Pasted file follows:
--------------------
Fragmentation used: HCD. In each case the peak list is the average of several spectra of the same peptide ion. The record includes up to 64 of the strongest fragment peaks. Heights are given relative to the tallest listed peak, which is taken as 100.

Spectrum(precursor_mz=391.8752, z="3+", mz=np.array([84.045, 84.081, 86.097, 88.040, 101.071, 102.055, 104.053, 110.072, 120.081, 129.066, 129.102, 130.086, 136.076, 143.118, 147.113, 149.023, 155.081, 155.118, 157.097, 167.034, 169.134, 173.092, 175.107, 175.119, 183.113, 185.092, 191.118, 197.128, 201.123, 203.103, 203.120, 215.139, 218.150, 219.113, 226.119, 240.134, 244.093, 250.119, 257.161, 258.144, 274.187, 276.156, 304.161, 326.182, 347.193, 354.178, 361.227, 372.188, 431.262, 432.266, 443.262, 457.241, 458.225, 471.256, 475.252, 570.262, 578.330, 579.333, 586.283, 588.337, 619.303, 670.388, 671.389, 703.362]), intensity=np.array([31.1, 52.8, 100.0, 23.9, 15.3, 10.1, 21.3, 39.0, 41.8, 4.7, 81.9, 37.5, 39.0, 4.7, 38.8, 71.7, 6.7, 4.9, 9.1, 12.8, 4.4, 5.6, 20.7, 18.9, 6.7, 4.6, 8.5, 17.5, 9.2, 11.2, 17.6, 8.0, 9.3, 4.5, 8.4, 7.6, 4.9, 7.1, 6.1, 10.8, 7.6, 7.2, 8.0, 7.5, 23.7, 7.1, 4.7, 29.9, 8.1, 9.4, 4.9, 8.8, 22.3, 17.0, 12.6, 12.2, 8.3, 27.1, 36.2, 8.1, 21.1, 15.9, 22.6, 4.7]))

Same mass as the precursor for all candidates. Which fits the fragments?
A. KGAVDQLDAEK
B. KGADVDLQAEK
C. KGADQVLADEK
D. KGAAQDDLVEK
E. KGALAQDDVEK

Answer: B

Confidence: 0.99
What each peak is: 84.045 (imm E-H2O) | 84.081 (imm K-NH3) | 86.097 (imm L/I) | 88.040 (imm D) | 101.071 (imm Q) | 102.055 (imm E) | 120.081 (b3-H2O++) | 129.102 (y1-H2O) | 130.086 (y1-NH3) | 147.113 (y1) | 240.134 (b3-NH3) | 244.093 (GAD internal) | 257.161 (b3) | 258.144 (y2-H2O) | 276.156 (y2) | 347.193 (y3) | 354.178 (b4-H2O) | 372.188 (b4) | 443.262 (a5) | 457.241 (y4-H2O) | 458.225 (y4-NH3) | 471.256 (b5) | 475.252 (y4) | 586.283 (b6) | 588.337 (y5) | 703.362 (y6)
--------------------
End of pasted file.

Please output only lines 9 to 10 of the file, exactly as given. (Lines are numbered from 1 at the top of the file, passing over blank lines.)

Answer: B

Confidence: 0.99